Are there any subgenres of horror (e.g. body horror, sci-fi-horror, etc.) that you haven’t explored yet in your work but would like to? Likewise, are there any mediums (e.g. poetry, long fiction, nonfiction, novels) that you’re looking forward to writing one day or perhaps exploring more than you already have?
EDEN ROYCE: I’d love to tackle a horror romance and a horror crime noir. Possibly in the same book. My debut novel, Root Magic, is a first for me in many ways. Not only is it my first novel-length work, it’s my first work for a middle-grade age group (8-12). But I’ve found a lot of adults love reading middle-grade work, as well. Especially this kind of Southern Gothic with folklore, monsters, and magic.
GABY TRIANA: I’ve always wanted to write sci-fi horror. ALIEN is still one of my most favorite movies ever, and it’s always been in the back of my mind to write something set in space. Besides that, I think I’m perfectly happy writing witchy occult novels. It’s taken me a while to find my way home. Now that I’m here, I’m going to explore more. The only other format I’d be interested in writing, only because they say I write in a cinematic, scene-setting way as is, is screenplays. Otherwise, I’m perfectly happy with full-length novels!
LINDA D. ADDISON: Per subgenres, I write what comes to me without knowing what labels it would fit. I’m also inspired to try new things, so I can’t tell you what may come next, but I suspect something different.
I’ve avoided novels most of my career because I was afraid of starting one and getting lost in it, but I just finished my first novel! I have plans for several other novels. So we’ll see how that works out.
R.J. JOSEPH: I’m always dabbling in poetry because I just love how words feel and look and I like playing around with the space they take up. I’m not nearly as good at it as I’d like to be, so I’ll keep practicing. I haven’t written a novel length work since my grad school thesis (which was a romance novel, anyway), so at some point, I would like to write a horror novel. That goal is quite daunting, though, because my brain mostly works in short story or comic book form for horror. I’ve started but not finished a couple of horror novellas that I want to get back to at some point. My most recent forays in a slightly different direction has been towards screenplays. When I write poetry or short stories, I always see the stories in my head. A couple of short stories I wrote won’t stop haunting me until I finish their screenplays and give them some chance to be seen in film.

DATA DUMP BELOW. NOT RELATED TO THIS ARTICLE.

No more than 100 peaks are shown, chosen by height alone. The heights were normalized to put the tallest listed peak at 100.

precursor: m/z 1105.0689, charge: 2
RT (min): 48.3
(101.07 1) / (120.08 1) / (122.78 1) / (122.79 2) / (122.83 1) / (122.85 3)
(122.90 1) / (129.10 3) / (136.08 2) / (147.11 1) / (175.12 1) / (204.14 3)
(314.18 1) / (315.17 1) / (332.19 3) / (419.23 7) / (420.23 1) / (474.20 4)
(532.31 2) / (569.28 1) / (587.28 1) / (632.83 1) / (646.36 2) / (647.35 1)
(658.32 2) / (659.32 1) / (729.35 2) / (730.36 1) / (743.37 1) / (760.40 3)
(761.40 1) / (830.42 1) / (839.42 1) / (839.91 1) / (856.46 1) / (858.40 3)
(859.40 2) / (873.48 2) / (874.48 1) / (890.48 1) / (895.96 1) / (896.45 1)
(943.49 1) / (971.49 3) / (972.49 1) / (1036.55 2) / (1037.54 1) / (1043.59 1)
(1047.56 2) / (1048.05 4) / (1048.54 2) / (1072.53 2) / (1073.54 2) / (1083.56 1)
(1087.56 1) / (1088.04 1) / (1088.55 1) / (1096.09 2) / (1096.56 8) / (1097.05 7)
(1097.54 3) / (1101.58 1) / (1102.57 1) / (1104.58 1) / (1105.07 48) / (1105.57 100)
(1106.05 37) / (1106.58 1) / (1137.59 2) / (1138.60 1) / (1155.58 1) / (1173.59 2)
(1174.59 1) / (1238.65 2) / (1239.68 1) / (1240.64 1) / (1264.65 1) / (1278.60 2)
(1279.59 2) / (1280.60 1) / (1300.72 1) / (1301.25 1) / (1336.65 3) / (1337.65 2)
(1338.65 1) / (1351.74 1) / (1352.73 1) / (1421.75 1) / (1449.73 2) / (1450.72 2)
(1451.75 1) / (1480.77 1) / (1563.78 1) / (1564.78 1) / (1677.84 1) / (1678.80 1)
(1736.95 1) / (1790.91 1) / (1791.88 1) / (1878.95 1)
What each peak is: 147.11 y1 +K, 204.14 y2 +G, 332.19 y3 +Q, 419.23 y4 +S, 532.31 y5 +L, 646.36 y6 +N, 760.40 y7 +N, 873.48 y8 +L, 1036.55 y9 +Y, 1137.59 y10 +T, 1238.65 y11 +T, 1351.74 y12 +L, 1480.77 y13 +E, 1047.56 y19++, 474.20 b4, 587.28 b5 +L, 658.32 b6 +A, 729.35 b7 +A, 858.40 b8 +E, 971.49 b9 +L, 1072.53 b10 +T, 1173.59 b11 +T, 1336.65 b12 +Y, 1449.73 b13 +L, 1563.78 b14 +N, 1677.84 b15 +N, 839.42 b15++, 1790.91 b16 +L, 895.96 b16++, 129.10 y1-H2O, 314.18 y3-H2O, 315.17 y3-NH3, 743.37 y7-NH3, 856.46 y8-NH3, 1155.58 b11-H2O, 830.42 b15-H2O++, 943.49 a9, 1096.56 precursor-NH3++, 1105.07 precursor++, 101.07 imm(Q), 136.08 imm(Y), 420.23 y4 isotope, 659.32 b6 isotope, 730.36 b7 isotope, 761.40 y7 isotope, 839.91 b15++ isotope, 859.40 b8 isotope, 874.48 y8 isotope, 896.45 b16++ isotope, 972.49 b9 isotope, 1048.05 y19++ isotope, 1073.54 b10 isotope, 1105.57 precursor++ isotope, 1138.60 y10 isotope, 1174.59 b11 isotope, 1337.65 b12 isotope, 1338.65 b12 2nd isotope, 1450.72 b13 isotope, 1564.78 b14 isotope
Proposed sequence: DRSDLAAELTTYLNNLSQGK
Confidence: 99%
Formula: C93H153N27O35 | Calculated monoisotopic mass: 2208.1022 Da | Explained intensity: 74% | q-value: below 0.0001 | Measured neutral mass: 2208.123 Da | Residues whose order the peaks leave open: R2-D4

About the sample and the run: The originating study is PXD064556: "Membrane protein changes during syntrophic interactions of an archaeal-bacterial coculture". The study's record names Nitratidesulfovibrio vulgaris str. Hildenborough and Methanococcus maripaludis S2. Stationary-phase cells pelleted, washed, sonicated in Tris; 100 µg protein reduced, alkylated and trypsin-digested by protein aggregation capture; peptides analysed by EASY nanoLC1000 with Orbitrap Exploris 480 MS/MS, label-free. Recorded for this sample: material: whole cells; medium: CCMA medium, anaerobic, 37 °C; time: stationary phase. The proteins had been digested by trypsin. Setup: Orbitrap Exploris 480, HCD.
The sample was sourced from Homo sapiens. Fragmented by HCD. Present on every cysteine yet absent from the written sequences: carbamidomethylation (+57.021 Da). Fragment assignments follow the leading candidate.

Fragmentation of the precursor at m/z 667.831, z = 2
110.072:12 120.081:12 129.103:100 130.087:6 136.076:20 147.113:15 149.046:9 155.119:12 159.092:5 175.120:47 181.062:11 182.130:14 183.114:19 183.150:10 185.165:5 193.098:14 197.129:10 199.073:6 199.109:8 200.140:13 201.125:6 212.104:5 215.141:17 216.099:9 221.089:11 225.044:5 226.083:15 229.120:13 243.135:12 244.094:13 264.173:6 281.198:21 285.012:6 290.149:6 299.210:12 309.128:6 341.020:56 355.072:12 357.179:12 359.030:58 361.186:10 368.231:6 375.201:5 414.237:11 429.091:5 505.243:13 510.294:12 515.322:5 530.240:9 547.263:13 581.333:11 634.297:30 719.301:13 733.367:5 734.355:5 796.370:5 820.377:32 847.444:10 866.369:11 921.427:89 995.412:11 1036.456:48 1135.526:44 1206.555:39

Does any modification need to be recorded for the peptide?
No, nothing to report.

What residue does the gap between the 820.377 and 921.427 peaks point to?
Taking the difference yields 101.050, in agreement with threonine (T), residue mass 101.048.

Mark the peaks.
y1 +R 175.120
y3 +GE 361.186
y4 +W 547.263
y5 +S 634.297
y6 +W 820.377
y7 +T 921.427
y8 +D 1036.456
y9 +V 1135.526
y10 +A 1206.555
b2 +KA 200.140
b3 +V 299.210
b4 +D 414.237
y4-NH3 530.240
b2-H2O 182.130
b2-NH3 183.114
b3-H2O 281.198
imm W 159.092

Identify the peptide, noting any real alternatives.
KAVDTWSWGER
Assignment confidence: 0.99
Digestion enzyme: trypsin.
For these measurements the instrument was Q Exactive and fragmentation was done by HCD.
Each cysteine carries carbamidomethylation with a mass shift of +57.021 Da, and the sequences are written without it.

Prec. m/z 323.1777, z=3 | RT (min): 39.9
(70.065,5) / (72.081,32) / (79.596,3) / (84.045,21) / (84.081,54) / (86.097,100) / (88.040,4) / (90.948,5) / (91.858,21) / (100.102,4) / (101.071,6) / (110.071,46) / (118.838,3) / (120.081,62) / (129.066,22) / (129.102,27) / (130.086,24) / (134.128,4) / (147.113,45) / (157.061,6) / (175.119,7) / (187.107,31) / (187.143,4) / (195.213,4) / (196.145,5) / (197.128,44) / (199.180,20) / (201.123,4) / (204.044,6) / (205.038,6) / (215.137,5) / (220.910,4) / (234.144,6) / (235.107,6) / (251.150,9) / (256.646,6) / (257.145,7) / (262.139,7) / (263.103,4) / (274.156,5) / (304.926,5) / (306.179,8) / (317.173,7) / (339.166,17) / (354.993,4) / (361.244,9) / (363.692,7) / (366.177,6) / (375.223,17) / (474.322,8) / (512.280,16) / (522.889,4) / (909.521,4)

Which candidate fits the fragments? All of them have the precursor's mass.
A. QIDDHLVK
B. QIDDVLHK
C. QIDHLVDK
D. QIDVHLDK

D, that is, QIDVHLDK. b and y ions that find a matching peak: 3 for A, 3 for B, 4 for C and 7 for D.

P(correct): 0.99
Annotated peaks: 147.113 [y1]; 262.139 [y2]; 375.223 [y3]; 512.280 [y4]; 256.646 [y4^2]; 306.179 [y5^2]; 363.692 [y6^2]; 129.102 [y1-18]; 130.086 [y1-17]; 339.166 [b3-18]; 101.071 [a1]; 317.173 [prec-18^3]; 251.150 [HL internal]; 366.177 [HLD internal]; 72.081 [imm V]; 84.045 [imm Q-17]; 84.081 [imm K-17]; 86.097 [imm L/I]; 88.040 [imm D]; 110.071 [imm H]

V. CASTRO: I just go for it. I explore all areas because I feel life generates experiences that can be expressed in all subgenres of horror. For me, the story dictates the length. You never know until you begin walking the path.
G.G. SILVERMAN: In truth, I feel as if I could stand to explore body horror a bit more, especially since my whole life as a woman, with experiences of disability, feels like body horror, haha.
As for future mediums, someday I will likely plunge into long fiction again, and I want to continue to get better at poetry.
SONORA TAYLOR: Hmm, that’s a good question! I actually love body horror but struggle with writing it. My short story, “Always in My Ear,” actually started as one that was more body horror-oriented, with the devices that people use to listen to podcasts 24/7 having dangerous effects. However, my story kept struggling until I shifted the focus to the two women and their violent personalities instead (though the devices still make an appearance). Maybe I’ll take another crack at body horror in the future, but a lot of what I write is centered on the mind.
I’d love to try writing a screenplay. I love writing dialogue and would find it interesting to write a story in my head truly cinematically. I’ve written short scripts and a treatment for a TV show once (it was a class assignment, nothing actually on TV), and would like to do it again.
And that concludes part three of our Fright Girl Summer Roundtable! Head on back here next week for the final installment in our series!
Happy reading, and happy Fright Girl Summer!